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Tags: Audio, Jason, Jeff, Kingdoms of Amalur, Reckoning, Review, Spill, Spill.com, The Loading Bar
Any thoughts on level design?
11:03 That would actually be a major hindrance to the game. You don't need the game to whip you around to strictly stick to the main missions like a mindless cattle to be emerged within the game and story. By making such a game(mainly RPGs) so black and white prohibits players to actually explore, gather equipment, mix things up a bit, etc that helps to separate this from an example, "Devil May Cry" or "God of War" which are strictly to their main stories as for that's all they truly have. This also allows you to get to know the towns and people much more better as well as the culture within their mythology. This is why just about all RPGs out there does this. This is even the case for "The Elder Scroll's" games such as Skyrim due to the fact it allows players to level up, gather new equipment and see the great spectacles and visuals of the environment which so much time and efforts was invested to make. Take for example "L.A.:Noirs" that doesn't really allow you to explore very well which is such a shame when it looks very appealing(it is even more important for an RPG). By taking away the freedom of actually do side quests and exploring, it becomes nothing more but just an average adventure game that is nothing more but just going from point A to point B and than finished the entire game.
17:05 True "The Elder scroll's 5: SKYRIM" was very heavy on story and various sub plots, etc that are associated with actual writing but apparently, you've just forgotten that unlike this game, Skyrim is a very massive game juxtaposed in content whereas this game is basically a series of hallows with a "Fable" level of content as well. There is more than enough content and things to do in Skyrim for a substantially long period of time. A game such as Skyrim is up to the point where our modern consoles and computers still cannot handle such a game. The game play in Skyrim has actually vastly advanced since previous additions and is very great for such a game. Take in consideration that what Skyrim has for a game of its kind truly is stellar. The gameplay for "Kingdoms of Amalur: Reckoning" is actually highly expected for such a game and of which is actually very much so like that of "Fable"(another RPG game)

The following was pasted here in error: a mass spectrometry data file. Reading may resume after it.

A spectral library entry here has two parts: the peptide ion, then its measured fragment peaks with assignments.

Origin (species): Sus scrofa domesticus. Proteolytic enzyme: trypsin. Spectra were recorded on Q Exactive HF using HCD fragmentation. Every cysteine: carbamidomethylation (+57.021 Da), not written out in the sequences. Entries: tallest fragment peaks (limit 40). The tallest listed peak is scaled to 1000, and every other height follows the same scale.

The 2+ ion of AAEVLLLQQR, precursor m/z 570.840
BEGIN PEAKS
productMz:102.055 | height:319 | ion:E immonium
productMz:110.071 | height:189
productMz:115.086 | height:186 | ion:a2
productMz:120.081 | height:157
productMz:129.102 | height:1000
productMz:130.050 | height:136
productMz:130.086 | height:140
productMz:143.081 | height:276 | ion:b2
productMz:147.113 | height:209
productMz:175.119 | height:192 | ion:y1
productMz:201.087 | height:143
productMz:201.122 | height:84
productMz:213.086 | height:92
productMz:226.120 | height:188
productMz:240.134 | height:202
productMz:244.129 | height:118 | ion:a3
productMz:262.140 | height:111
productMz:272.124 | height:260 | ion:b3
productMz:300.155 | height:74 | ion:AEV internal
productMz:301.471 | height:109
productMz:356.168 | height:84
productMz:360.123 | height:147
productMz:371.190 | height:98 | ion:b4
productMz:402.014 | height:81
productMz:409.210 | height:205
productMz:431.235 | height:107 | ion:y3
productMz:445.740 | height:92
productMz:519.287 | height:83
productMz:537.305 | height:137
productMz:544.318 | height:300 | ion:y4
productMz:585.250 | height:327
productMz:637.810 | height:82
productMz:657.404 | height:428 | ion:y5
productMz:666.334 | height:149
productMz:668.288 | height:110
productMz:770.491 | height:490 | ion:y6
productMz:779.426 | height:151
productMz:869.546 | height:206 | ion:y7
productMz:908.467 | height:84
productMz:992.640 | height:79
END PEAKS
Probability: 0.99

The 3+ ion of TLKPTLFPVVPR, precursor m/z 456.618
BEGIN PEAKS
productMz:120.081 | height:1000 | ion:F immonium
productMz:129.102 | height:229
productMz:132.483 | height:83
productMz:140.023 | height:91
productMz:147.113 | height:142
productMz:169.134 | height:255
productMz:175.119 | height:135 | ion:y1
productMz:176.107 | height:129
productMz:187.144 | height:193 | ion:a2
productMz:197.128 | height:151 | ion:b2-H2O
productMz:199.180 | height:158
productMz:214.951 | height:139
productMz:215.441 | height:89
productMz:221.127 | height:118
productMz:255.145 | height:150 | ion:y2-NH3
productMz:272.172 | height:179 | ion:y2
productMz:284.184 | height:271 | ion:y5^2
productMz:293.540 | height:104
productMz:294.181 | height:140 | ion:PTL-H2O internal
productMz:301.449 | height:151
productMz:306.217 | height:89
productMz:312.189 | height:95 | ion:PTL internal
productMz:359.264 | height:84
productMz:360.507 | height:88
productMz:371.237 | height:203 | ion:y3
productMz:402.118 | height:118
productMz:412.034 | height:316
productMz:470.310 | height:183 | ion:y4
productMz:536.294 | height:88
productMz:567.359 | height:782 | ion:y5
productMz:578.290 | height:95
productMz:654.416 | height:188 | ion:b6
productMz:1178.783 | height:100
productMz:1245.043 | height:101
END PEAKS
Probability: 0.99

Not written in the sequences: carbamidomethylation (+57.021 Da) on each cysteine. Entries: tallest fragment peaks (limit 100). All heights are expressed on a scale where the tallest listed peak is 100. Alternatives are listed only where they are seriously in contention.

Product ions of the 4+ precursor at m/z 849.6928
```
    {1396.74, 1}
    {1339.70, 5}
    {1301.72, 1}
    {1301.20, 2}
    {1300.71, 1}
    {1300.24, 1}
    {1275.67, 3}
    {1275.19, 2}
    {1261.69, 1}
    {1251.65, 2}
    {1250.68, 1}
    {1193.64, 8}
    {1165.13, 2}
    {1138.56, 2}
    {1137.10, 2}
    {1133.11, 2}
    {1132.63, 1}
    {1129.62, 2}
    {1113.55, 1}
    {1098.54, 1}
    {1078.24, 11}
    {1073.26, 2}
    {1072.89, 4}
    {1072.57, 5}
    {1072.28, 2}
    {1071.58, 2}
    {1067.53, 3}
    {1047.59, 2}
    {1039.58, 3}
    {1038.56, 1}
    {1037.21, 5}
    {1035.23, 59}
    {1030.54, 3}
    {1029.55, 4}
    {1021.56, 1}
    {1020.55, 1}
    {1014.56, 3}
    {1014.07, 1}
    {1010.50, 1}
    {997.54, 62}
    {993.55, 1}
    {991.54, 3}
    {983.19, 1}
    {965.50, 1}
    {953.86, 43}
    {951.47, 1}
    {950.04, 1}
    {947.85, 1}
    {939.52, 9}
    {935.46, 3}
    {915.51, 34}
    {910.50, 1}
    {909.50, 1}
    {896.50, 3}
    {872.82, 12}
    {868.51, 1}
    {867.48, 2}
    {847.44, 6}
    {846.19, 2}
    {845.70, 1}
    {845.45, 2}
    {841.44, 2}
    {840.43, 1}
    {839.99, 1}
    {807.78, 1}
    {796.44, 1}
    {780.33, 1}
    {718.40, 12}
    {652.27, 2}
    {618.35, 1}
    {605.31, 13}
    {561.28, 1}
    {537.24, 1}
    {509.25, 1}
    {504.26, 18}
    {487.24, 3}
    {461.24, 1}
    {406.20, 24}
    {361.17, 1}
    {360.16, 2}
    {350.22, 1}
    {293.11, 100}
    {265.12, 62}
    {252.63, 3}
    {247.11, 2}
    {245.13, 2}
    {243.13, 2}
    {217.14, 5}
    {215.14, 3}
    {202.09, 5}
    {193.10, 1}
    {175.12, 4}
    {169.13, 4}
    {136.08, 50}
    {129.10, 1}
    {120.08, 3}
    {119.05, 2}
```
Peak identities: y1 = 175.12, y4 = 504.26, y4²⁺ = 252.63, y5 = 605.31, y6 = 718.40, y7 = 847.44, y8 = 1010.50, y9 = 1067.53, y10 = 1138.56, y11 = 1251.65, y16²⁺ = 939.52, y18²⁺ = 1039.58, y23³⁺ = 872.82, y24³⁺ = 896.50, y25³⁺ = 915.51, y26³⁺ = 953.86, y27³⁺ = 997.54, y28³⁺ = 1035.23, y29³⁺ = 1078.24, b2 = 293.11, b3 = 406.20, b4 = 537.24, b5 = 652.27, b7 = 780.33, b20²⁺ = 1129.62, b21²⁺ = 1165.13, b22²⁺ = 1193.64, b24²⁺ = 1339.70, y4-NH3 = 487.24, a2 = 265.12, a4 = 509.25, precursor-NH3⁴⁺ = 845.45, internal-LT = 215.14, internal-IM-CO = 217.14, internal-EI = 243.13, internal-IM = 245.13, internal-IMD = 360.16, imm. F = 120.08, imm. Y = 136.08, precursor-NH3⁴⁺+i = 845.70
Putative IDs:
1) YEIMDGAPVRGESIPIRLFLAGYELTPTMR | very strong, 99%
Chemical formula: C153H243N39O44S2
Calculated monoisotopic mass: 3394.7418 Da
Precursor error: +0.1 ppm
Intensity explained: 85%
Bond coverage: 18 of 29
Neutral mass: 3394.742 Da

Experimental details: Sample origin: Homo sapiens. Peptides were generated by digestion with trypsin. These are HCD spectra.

As far as the evidence I've seen, this game is just like "Fable" in style of gameplay yet was nothing more but hallways on a game that was not nearly as massive as "Elder Scroll's" games nor compared in content. At maximum, you could probably beat this game with a week or two(as like most RPGs of its kind). However, giving it the benefit of the doubt, I would have to say this game is worth buying.
All in all, I personally would give it a 7-8 out of 10.
In Skyrim, it would actually be odd had they not started or implied cultural elements to the game as for you play in a land that dates to quite a some of years. Not only that, but it's the fifth "Elder Scroll's" game. However, regardless if you had played the previous additions, it is not like as if you can't get a good grasp on the gist of what they mean such as their gods which obviously represents religion as all cultures even in actuality at times like this would have. Other than that, you can actually learn much more by exploring, communicating with others, reading their books or build up information as you play.
However, I will admit I've never even played the demo for "Kingdoms of Amalur: Reckoning", this game doesn't appear to have it as a major problem. However, this is a new title and the start to something that may gain sequels. If indeed they did implied too much at the beginning (as you guys agreed with each other) on a such a starting point to a possible franchise, it may as well be pushing it a bit too far unless it is something that can be comprehended through time(at least).
My only two problems in this game are story is very uninspiring and the character models are all fugly even yours.
If you get used to the game play and the MMO style, you will find the game peachy.
my review, what Fable promised to be...
I got afraid of the "they start the game by inundating you with made-up words and lore" part of this. I consider myself a fantasy and sci-fi aficionado, but I kind of shut down when I hear jabberwockyishness like:
"And lo, back at the dawn of the Thirteenth Age of Zemadune, across the stark and barren plains of Kren'daal, the lost tribes of the Ekkata and Jhiddi fought the long, bloody battle of the Eyeless Ones. And General Xosde Du-buu yelled, 'Dsdfsdf sdf sfd hfgh ffghfg ert -- poo poo, booty booty!' to properly rally his faltering troops..."
As you can guess, I liked the Bradley line about suggesting that authors call a horse a horse in their stories.
If you've played and become burnt out by World of Warcraft this game may do nothing for you. I found the graphics were a real mixed bag, the lore was just more of the same (even corny at times), and the quests bored me really quick. The combat was pretty decent, but nothing mind bending. From my perspective it's not a bad game, but I would recommend renting, or borrowing it before purchasing.
My watermark for action combat is Dark Souls. From sounds of it this game is exactly like Morrowind in terms of customisation which is very interesting.
I think this is a very good indication that the MMO real big games is making based on tis universe could be good, at least im hopeful about it now.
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